Category Archives: Economy

Food Waste

If people are hungry, it’s because other people are convinced that hunger makes human compliant and that satisfies their power lust. Currently, global food production is sufficient to provide adequate nutrition to NINE BILLION people. But, instead of feeding people, in the U.S. of A. alone, we discard fully 40% of all that’s produced. And that’s before individuals decide they don’t like the taste. Here, as elsewhere, aggregation and accumulation are fundamental to the problem. John Oliver says it better.

St Simons Land Trust: “in loco parentis,” paternalistic, or just plain loco?

Once upon a time, not so long ago, before our emancipation at age eighteen was certified by the right to vote, all sorts of adult groups presumed themselves entitled to issue orders and make demands as if they were the parents of all juveniles. That is, they claimed to be acting “in loco parentis,” in place of parents, whose intentions were presumably good and the same. It was not, as I recall, widely questioned that parents are well-intentioned. Perhaps because, in the grand scheme of things, paternalistic adults were actually an improvement over the real thing.
Continue reading

On the Brunswick, Georgia Waterfront with the incredible brothers Koch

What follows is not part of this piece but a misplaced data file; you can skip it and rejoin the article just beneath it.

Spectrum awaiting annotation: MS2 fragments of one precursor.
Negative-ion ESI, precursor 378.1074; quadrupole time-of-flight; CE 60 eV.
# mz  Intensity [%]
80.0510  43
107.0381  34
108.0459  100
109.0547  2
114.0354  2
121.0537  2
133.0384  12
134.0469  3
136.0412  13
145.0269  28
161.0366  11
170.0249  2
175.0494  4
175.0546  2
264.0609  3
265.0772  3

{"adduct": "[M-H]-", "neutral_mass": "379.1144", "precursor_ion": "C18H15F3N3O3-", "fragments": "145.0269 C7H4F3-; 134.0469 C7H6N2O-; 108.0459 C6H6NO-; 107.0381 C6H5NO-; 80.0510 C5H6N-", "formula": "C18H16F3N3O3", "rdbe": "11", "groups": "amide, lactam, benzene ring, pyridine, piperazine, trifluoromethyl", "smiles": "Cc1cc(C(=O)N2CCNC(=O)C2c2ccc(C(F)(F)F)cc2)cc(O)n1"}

About a quarter century ago, when Hercules Specialty Resins was still spewing its sulfurous emissions across the marshes of Glynn to be dissipated by mingling with the off-shore breezes, local wags dubbed the odiferous environment “the smell of money.” They may have been more right than they thought. For, within a decade, all profits had apparently gone up the chimney, even as every rain storm deposited more toxins to poison the marsh. That profitable enterprise depends to a large extent on avoiding waste is a lesson the new owners of Pinova seem to appreciate. On the other side of town, the tradition of spewing tons of sulphur up the chimney continues.

Continue reading

Pervasive Patterns of Deception in the Golden Isles of Georgia

It is often said that history is written by the victors. In my researches I’ve found that not to be quite true. At least in the American South and since the invention of the printing press, history has been based mostly on what the people, who got themselves noticed in newspapers and had both the inclination and time to save their clippings, managed to preserve in the archives historians are wont to peruse. In other words, that historians end up with a biased perspective is not entirely their fault. They work with what they’ve got.
Continue reading